March 17, 1999

From Kings County, First Black Grandmaster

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Twenty years ago, when Maurice Ashley was 14 and living in Brownsville, Brooklyn, he was soundly defeated in an offhand game of chess. Embarrassed and angry, he dug up a paperback on the game, intending to brush up, to learn a trick or two. Instead, he fell deeply in love.
Maurice Ashley, World's First Black Grandmaster

The book was about Paul Morphy, a 19th-century Louisianian who was America's first great player. "I was stunned," he said yesterday. "There were such dazzling plays."

Ever since that first glimpse of the vastness and intriguing possibilities of chess, Ashley, an immigrant from Jamaica, has focused his life on the game. On Monday, he reached the pinnacle of his passion: he became the latest of the world's 470 grandmasters, and the first black person to reach the game's highest rank.

Since that first epiphany, Ashley's life has been centered on chess: playing it, studying it, coaching it and training for it. As a student at Brooklyn Technical High School, he joined the Black Bear School of Chess, a loosely defined group of young African-American chess fanatics in Brooklyn.

The young men, who were mostly in their late teens or early 20's, would gather on Friday nights for "chess rumbles."
Maurice Ashley, World's First Black Grandmaster

"We were fighters, gladiators," Ashley said. "You couldn't enter this group without being ready to go to war. Nobody would leave until Sunday. They'd shower, sleep a little, and get up and play. Many a girlfriend was lost over weekend chess rumbles."

Despite an inability to play chess, Ashley's girlfriend, Michele, hung on and became his wife. They have a 4-year-old daughter, Nia, who does play. They live in Park Slope, Brooklyn.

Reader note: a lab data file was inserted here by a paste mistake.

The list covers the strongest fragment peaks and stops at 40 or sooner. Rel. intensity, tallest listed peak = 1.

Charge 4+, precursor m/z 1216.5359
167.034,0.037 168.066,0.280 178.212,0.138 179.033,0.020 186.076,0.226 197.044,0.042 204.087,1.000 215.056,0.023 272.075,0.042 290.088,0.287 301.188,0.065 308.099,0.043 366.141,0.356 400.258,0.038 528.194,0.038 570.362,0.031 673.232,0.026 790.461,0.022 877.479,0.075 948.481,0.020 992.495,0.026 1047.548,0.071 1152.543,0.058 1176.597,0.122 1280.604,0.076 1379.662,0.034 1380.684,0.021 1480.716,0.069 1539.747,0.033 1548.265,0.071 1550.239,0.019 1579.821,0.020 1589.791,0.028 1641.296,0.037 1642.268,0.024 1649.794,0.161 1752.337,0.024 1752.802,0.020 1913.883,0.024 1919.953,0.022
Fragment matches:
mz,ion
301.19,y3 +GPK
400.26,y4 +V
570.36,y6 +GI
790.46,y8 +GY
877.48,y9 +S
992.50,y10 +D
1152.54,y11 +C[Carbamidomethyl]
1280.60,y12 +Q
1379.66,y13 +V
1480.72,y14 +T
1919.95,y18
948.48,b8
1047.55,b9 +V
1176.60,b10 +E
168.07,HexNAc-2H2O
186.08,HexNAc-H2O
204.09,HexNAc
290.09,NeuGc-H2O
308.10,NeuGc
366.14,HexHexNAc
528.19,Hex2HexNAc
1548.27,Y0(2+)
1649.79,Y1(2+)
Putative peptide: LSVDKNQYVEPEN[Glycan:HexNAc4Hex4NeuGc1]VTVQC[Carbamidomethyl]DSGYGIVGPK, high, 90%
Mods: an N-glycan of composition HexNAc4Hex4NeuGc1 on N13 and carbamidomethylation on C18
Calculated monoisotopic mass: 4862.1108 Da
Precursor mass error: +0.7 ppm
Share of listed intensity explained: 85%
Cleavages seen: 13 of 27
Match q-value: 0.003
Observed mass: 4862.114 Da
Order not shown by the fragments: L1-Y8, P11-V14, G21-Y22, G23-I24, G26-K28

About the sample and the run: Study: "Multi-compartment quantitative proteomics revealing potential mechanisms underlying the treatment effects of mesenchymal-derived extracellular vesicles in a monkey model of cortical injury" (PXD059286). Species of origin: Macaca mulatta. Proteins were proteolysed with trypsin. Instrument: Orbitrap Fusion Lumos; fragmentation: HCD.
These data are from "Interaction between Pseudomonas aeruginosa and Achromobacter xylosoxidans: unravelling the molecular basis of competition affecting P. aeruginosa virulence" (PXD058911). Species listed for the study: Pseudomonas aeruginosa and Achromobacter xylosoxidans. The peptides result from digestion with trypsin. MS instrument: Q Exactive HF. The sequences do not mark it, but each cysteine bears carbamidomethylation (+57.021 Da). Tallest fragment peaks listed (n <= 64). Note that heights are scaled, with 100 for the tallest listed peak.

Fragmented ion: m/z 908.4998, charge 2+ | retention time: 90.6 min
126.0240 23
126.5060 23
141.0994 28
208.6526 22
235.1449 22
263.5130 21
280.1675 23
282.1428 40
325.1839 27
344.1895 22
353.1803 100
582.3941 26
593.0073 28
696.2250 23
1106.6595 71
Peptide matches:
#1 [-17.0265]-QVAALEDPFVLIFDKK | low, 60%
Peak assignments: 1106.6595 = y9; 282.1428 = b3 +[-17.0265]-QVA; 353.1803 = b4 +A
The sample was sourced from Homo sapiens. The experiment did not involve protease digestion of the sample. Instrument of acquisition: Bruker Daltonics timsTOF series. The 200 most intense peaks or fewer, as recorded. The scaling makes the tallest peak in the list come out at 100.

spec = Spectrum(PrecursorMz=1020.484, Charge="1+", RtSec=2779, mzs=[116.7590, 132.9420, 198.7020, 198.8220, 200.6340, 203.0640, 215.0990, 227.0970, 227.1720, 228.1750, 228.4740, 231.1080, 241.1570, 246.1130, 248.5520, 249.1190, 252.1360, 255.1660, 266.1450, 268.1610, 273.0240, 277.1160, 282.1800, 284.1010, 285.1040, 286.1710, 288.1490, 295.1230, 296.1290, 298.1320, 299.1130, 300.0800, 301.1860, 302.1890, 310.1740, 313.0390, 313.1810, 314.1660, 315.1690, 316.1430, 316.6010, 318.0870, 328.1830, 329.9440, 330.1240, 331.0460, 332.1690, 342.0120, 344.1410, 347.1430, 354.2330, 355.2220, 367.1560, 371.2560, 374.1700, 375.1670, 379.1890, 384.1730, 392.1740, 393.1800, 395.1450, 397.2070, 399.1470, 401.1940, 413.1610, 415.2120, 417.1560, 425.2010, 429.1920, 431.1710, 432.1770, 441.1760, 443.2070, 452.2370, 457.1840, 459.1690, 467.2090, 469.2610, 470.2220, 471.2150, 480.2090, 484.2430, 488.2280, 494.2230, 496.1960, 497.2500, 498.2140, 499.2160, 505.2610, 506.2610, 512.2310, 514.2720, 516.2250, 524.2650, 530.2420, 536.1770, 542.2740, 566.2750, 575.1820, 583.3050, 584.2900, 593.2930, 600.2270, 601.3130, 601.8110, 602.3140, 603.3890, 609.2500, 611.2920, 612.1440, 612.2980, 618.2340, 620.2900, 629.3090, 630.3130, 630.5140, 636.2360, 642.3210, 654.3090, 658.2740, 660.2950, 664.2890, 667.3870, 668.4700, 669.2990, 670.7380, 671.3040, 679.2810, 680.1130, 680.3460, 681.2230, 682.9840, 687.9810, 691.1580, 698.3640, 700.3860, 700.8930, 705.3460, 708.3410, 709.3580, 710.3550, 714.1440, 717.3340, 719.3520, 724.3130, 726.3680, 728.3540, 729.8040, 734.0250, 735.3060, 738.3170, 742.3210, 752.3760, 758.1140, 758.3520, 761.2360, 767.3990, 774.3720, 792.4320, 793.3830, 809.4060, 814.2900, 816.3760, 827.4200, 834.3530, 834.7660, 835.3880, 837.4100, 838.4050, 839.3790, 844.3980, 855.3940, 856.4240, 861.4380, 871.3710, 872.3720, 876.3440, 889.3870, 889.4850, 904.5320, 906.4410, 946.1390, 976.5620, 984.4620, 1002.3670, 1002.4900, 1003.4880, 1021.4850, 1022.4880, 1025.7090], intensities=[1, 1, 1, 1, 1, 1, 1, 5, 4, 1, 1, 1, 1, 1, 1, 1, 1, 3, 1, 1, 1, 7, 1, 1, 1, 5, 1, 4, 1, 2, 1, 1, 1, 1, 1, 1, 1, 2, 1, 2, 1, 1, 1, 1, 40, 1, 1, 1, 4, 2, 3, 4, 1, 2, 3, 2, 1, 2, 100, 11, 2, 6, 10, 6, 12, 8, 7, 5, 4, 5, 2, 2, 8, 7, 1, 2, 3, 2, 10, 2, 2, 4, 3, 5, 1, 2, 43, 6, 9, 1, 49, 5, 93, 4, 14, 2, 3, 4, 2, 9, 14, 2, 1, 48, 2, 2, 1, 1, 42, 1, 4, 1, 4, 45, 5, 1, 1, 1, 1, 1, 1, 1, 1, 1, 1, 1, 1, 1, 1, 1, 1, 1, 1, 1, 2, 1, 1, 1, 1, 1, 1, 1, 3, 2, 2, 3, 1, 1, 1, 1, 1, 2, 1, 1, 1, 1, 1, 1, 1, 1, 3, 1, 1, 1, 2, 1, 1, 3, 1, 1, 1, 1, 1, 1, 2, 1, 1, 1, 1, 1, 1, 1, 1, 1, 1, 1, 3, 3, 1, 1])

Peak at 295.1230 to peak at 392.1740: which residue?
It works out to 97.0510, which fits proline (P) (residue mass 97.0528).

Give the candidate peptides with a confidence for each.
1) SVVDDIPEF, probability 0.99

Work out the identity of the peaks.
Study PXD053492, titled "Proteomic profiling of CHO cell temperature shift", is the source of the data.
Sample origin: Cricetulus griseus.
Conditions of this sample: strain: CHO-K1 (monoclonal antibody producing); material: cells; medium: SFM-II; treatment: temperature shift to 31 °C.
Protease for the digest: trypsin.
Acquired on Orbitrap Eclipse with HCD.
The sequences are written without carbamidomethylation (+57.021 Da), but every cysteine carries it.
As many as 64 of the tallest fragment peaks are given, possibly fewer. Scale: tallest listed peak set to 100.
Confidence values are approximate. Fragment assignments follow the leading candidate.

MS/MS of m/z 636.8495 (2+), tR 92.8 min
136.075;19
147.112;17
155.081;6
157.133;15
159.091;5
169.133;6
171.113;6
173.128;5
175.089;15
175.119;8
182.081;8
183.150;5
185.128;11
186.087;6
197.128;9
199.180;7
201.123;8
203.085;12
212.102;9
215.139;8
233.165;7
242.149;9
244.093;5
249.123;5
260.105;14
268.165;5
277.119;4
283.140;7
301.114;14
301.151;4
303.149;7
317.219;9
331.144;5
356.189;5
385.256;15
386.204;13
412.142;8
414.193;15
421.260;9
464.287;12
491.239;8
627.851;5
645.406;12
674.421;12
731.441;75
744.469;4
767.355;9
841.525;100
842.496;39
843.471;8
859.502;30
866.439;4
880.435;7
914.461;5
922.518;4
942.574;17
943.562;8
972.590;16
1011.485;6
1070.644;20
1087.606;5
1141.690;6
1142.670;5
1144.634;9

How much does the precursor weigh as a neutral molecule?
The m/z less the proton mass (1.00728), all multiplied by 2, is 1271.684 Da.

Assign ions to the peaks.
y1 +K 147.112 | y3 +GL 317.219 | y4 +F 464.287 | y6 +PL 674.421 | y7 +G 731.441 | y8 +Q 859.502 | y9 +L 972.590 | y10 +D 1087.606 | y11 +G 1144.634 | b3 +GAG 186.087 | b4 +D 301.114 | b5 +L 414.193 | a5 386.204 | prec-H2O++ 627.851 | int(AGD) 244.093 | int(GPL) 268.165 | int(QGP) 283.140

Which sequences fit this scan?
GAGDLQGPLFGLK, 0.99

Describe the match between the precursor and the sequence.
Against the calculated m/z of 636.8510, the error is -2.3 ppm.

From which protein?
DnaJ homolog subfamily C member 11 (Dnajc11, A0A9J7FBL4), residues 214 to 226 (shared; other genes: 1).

In the clubby, eccentric world of chess, Ashley is known for his straightforwardness, clarity and determined playing style, said Allen Kaufman, executive director of Chess-in-the-Schools, a nonprofit organization that provides expert players to teach chess in schools in low-income neighborhoods in the New York metropolitan area.

Ashley attained the rank of grandmaster on Monday as a result of his play in a tournament sponsored by the Manhattan Chess Club. The rank is conferred by the International Chess Federation to players who amass a set number of points in 24 official games played within a seven-year period, said Eric C. Johnson, assistant director of the United States Chess Federation.

Of the 85,000 members of the United States Chess Federation, 45 are grandmasters, including 10 in the New York City area, Johnson said.

Before winning his last points Monday, Ashley's rank was international master, one step below grandmaster.

From 1991 to 1997, Ashley was the chess director of the Harlem Educational Activities Fund, at which he led teams, including one known as the Dark Knights of Mott Hall, to three national championships. Three players on the teams won individual championships in their age groups.

"I fell in love with coaching," Ashley said. "I fell in love with the kids."

But two years ago, he stepped out of coaching to devote all his time and attention to his dream. "I was very frustrated," he said. "My life's dream was to become a grandmaster, and my dream was on hold."

He adopted a training routine as rigorous as a prizefighter's. He worked with a coach and spent hours every day playing and studying, and attacking his weaknesses, including what he said was a tendency to drift a bit.

There was the added weight of trying to become the first black grandmaster. "It was enormous pressure," he said. "I could not go to a chess tournament without hearing the question, 'Where are you going to do it?' So many people wanted this to happen to me."

During the game he won that propelled him to grandmaster status, his opponent moved a rook to attack Ashley's rook, a misstep that allowed Ashley to move his bishop to attack his opponent's queen. When he saw his opponent's mistake, Ashley said, he froze. Before him was grandmastership, his life's goal. What if, in his terror, he dropped his bishop?

Since his triumph, he has had a chance to reflect on his achievement as the first black grandmaster.

"It makes it much sweeter," he said. "It's not significant to me to be the best black chess player in the world. But it is sweet to be the first."

What now? "I have no idea," he said. "I'm still a beginner, as far as I'm concerned. There's so much to learn. The game is still fresh for me."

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